Different aspects of giving feedback to students and making it more effective are among the issues I’m interested in professionally and have done some research in.
In our recent book, Making every lesson count, Shaun Allison and I have used the following diagram to introduce the idea that feedback is a two-way process:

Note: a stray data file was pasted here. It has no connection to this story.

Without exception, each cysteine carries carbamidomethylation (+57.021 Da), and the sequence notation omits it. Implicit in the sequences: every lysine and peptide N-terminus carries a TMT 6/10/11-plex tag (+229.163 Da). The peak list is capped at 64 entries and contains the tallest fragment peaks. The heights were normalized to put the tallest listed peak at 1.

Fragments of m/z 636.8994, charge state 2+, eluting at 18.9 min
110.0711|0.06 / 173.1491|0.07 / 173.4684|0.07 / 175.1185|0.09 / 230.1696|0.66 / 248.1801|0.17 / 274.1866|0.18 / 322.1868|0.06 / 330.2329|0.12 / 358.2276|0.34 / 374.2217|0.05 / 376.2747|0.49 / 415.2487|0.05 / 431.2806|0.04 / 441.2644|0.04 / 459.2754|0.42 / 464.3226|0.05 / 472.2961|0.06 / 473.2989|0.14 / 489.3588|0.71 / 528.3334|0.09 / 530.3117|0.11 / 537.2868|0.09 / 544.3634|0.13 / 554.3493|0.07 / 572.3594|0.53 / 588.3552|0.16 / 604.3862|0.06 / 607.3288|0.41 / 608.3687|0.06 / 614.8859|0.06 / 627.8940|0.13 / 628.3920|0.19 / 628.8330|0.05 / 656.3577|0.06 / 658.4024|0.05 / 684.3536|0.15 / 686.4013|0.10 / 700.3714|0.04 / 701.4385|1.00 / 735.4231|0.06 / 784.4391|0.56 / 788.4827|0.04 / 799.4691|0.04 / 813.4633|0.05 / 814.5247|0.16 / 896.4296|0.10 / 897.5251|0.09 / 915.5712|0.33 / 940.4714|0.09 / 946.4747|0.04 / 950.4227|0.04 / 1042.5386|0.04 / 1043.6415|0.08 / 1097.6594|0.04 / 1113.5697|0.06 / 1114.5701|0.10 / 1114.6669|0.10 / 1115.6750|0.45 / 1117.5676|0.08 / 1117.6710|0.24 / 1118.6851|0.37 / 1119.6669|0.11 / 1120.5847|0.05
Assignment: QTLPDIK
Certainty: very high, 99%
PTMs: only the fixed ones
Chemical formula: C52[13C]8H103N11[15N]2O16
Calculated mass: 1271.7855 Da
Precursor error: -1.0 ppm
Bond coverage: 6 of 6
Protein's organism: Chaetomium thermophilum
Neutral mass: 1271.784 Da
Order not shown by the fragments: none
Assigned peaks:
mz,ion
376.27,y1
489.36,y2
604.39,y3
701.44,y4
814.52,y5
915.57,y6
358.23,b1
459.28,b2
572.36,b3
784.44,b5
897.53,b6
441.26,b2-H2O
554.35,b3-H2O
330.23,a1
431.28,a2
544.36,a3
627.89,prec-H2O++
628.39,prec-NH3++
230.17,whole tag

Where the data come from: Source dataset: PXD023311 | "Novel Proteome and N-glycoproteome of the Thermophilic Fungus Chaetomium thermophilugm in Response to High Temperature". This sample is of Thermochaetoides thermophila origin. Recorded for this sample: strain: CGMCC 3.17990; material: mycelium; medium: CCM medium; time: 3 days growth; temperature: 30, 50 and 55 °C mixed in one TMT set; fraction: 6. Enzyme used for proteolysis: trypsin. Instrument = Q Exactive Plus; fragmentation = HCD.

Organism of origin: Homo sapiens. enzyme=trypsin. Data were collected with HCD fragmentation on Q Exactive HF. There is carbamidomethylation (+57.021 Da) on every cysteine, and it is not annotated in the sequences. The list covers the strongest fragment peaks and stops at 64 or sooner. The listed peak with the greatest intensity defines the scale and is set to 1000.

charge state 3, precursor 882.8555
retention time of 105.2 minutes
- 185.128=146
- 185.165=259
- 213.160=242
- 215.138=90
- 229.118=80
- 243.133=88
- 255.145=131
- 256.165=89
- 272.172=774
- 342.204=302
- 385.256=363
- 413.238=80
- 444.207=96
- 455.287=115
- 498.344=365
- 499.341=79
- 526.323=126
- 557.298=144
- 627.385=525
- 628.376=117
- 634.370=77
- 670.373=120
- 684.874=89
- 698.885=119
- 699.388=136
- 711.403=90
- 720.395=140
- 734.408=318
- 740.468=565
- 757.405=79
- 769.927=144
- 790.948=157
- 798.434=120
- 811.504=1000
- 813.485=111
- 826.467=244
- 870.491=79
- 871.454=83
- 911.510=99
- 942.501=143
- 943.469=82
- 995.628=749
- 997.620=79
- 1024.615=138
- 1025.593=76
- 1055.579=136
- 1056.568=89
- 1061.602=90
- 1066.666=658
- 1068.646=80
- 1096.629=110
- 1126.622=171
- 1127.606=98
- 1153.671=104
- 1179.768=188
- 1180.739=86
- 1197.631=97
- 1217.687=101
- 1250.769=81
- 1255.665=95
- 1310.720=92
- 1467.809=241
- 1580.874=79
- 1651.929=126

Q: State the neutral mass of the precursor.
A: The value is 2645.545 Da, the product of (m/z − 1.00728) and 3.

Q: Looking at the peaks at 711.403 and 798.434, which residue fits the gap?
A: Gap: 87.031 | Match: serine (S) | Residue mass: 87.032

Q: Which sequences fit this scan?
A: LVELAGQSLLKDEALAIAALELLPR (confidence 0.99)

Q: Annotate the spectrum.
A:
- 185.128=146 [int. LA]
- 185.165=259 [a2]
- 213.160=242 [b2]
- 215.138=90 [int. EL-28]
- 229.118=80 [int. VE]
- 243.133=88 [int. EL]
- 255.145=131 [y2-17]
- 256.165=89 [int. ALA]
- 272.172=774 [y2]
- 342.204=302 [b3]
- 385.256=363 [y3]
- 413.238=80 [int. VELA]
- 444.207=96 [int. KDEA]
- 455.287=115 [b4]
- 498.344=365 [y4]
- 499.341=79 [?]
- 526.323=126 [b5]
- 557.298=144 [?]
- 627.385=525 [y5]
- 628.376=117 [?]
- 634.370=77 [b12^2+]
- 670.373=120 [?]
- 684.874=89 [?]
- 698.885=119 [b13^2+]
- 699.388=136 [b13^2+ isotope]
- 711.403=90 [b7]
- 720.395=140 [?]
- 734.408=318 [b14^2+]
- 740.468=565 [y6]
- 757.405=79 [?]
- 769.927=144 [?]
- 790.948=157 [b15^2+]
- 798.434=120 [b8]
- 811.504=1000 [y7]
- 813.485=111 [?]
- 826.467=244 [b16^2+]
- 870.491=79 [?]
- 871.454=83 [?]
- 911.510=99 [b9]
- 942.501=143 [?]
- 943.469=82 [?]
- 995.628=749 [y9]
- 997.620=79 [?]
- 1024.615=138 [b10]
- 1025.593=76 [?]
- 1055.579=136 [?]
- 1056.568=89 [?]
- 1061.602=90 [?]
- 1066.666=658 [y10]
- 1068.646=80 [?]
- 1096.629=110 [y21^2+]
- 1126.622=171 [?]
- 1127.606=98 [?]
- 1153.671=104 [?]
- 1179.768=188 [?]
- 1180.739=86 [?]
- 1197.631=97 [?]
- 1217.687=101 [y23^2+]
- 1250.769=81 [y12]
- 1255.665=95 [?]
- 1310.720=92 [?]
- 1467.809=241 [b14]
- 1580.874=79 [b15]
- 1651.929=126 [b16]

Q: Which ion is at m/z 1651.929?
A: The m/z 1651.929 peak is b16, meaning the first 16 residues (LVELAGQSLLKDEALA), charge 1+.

The notion on the left, that feedback should inform planning, is often overlooked; instead, teacher-to-student feedback is very much the flavour of the month – to the extent that ‘quality of marking’ has now become an accepted measure of a teacher’s effectiveness. However, there is a logical error inherent in this way of thinking. Quality of feedback can only be contingent on the quality of the initial input. Harry, for example, might have received high-quality teaching and no written feedback from his teacher; Hannah, in another class, might have been the recipient of poor teaching and lots of remedial feedback. It is absurd to suggest that Harry’s teacher’s marking is of a lesser quality than Hannah’s teacher’s marking, without taking…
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